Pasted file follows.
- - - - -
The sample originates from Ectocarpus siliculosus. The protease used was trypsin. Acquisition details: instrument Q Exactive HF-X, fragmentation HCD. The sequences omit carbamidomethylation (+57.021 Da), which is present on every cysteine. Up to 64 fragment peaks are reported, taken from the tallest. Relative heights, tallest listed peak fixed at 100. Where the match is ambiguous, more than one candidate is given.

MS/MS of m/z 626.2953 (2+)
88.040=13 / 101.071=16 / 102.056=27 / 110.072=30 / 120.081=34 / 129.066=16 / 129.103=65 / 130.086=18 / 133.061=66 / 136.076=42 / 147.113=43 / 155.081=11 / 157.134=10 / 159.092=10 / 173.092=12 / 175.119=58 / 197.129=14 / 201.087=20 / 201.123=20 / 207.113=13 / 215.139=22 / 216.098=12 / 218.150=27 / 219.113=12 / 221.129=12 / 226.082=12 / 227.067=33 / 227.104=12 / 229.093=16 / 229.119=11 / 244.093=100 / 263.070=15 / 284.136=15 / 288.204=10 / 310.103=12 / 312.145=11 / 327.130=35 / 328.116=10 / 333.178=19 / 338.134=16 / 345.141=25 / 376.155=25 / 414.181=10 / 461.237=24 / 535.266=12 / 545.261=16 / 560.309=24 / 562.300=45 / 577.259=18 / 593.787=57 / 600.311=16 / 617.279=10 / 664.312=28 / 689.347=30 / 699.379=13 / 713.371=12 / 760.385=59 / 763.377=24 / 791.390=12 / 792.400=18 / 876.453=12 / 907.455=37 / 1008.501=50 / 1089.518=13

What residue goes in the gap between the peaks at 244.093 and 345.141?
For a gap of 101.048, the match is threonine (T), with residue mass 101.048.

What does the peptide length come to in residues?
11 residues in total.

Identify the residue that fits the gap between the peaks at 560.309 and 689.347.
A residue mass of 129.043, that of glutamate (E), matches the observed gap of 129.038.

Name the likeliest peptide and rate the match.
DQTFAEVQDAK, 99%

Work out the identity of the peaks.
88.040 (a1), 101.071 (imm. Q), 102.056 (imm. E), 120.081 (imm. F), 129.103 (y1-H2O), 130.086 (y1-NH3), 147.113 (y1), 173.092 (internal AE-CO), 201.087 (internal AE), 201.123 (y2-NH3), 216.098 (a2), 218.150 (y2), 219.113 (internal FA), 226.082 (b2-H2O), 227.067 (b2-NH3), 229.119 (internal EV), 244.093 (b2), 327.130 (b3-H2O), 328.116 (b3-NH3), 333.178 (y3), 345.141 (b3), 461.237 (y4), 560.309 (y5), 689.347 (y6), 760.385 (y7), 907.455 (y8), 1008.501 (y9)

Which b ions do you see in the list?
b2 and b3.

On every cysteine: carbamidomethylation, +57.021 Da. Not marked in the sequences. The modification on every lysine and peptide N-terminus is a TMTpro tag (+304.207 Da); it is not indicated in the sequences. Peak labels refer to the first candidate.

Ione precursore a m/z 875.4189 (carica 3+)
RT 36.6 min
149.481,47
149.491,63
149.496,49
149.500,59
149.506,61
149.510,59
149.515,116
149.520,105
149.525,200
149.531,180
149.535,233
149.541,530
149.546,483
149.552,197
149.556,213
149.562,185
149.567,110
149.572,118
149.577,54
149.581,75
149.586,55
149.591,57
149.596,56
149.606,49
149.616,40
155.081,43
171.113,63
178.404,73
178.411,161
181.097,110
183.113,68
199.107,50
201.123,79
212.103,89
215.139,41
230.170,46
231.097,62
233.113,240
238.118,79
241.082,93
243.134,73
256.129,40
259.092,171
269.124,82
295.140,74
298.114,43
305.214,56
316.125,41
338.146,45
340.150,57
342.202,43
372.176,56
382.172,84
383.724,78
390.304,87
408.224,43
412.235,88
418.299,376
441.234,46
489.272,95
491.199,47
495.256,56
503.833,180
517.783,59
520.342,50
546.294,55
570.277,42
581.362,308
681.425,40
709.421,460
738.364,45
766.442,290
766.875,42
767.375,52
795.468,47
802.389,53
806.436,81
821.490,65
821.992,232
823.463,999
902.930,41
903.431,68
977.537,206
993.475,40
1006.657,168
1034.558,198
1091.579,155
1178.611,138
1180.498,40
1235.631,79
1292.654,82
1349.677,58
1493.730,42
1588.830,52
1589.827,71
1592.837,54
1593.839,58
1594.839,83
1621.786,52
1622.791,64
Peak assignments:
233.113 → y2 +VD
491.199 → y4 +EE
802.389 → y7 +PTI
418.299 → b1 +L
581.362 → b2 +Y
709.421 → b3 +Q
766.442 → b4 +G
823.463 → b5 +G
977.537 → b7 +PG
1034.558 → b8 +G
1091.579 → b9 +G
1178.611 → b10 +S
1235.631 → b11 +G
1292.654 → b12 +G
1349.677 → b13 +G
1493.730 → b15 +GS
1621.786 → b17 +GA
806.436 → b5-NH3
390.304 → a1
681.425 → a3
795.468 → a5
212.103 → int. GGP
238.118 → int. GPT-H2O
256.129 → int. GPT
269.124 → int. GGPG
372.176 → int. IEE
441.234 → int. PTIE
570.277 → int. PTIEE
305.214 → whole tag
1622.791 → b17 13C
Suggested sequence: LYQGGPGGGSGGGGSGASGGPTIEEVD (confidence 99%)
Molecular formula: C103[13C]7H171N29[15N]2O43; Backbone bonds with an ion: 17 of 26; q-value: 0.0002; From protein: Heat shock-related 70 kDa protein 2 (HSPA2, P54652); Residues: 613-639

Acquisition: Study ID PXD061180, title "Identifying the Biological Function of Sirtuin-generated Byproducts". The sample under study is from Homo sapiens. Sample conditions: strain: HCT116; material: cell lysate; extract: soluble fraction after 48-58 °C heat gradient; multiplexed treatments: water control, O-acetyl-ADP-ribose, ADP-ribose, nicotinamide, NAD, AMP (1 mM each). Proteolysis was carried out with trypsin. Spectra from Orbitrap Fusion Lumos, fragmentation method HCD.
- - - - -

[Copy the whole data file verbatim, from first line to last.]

The sample originates from Ectocarpus siliculosus. The protease used was trypsin. Acquisition details: instrument Q Exactive HF-X, fragmentation HCD. The sequences omit carbamidomethylation (+57.021 Da), which is present on every cysteine. Up to 64 fragment peaks are reported, taken from the tallest. Relative heights, tallest listed peak fixed at 100. Where the match is ambiguous, more than one candidate is given.

MS/MS of m/z 626.2953 (2+)
88.040=13 / 101.071=16 / 102.056=27 / 110.072=30 / 120.081=34 / 129.066=16 / 129.103=65 / 130.086=18 / 133.061=66 / 136.076=42 / 147.113=43 / 155.081=11 / 157.134=10 / 159.092=10 / 173.092=12 / 175.119=58 / 197.129=14 / 201.087=20 / 201.123=20 / 207.113=13 / 215.139=22 / 216.098=12 / 218.150=27 / 219.113=12 / 221.129=12 / 226.082=12 / 227.067=33 / 227.104=12 / 229.093=16 / 229.119=11 / 244.093=100 / 263.070=15 / 284.136=15 / 288.204=10 / 310.103=12 / 312.145=11 / 327.130=35 / 328.116=10 / 333.178=19 / 338.134=16 / 345.141=25 / 376.155=25 / 414.181=10 / 461.237=24 / 535.266=12 / 545.261=16 / 560.309=24 / 562.300=45 / 577.259=18 / 593.787=57 / 600.311=16 / 617.279=10 / 664.312=28 / 689.347=30 / 699.379=13 / 713.371=12 / 760.385=59 / 763.377=24 / 791.390=12 / 792.400=18 / 876.453=12 / 907.455=37 / 1008.501=50 / 1089.518=13

What residue goes in the gap between the peaks at 244.093 and 345.141?
For a gap of 101.048, the match is threonine (T), with residue mass 101.048.

What does the peptide length come to in residues?
11 residues in total.

Identify the residue that fits the gap between the peaks at 560.309 and 689.347.
A residue mass of 129.043, that of glutamate (E), matches the observed gap of 129.038.

Name the likeliest peptide and rate the match.
DQTFAEVQDAK, 99%

Work out the identity of the peaks.
88.040 (a1), 101.071 (imm. Q), 102.056 (imm. E), 120.081 (imm. F), 129.103 (y1-H2O), 130.086 (y1-NH3), 147.113 (y1), 173.092 (internal AE-CO), 201.087 (internal AE), 201.123 (y2-NH3), 216.098 (a2), 218.150 (y2), 219.113 (internal FA), 226.082 (b2-H2O), 227.067 (b2-NH3), 229.119 (internal EV), 244.093 (b2), 327.130 (b3-H2O), 328.116 (b3-NH3), 333.178 (y3), 345.141 (b3), 461.237 (y4), 560.309 (y5), 689.347 (y6), 760.385 (y7), 907.455 (y8), 1008.501 (y9)

Which b ions do you see in the list?
b2 and b3.

On every cysteine: carbamidomethylation, +57.021 Da. Not marked in the sequences. The modification on every lysine and peptide N-terminus is a TMTpro tag (+304.207 Da); it is not indicated in the sequences. Peak labels refer to the first candidate.

Ione precursore a m/z 875.4189 (carica 3+)
RT 36.6 min
149.481,47
149.491,63
149.496,49
149.500,59
149.506,61
149.510,59
149.515,116
149.520,105
149.525,200
149.531,180
149.535,233
149.541,530
149.546,483
149.552,197
149.556,213
149.562,185
149.567,110
149.572,118
149.577,54
149.581,75
149.586,55
149.591,57
149.596,56
149.606,49
149.616,40
155.081,43
171.113,63
178.404,73
178.411,161
181.097,110
183.113,68
199.107,50
201.123,79
212.103,89
215.139,41
230.170,46
231.097,62
233.113,240
238.118,79
241.082,93
243.134,73
256.129,40
259.092,171
269.124,82
295.140,74
298.114,43
305.214,56
316.125,41
338.146,45
340.150,57
342.202,43
372.176,56
382.172,84
383.724,78
390.304,87
408.224,43
412.235,88
418.299,376
441.234,46
489.272,95
491.199,47
495.256,56
503.833,180
517.783,59
520.342,50
546.294,55
570.277,42
581.362,308
681.425,40
709.421,460
738.364,45
766.442,290
766.875,42
767.375,52
795.468,47
802.389,53
806.436,81
821.490,65
821.992,232
823.463,999
902.930,41
903.431,68
977.537,206
993.475,40
1006.657,168
1034.558,198
1091.579,155
1178.611,138
1180.498,40
1235.631,79
1292.654,82
1349.677,58
1493.730,42
1588.830,52
1589.827,71
1592.837,54
1593.839,58
1594.839,83
1621.786,52
1622.791,64
Peak assignments:
233.113 → y2 +VD
491.199 → y4 +EE
802.389 → y7 +PTI
418.299 → b1 +L
581.362 → b2 +Y
709.421 → b3 +Q
766.442 → b4 +G
823.463 → b5 +G
977.537 → b7 +PG
1034.558 → b8 +G
1091.579 → b9 +G
1178.611 → b10 +S
1235.631 → b11 +G
1292.654 → b12 +G
1349.677 → b13 +G
1493.730 → b15 +GS
1621.786 → b17 +GA
806.436 → b5-NH3
390.304 → a1
681.425 → a3
795.468 → a5
212.103 → int. GGP
238.118 → int. GPT-H2O
256.129 → int. GPT
269.124 → int. GGPG
372.176 → int. IEE
441.234 → int. PTIE
570.277 → int. PTIEE
305.214 → whole tag
1622.791 → b17 13C
Suggested sequence: LYQGGPGGGSGGGGSGASGGPTIEEVD (confidence 99%)
Molecular formula: C103[13C]7H171N29[15N]2O43; Backbone bonds with an ion: 17 of 26; q-value: 0.0002; From protein: Heat shock-related 70 kDa protein 2 (HSPA2, P54652); Residues: 613-639

Acquisition: Study ID PXD061180, title "Identifying the Biological Function of Sirtuin-generated Byproducts". The sample under study is from Homo sapiens. Sample conditions: strain: HCT116; material: cell lysate; extract: soluble fraction after 48-58 °C heat gradient; multiplexed treatments: water control, O-acetyl-ADP-ribose, ADP-ribose, nicotinamide, NAD, AMP (1 mM each). Proteolysis was carried out with trypsin. Spectra from Orbitrap Fusion Lumos, fragmentation method HCD.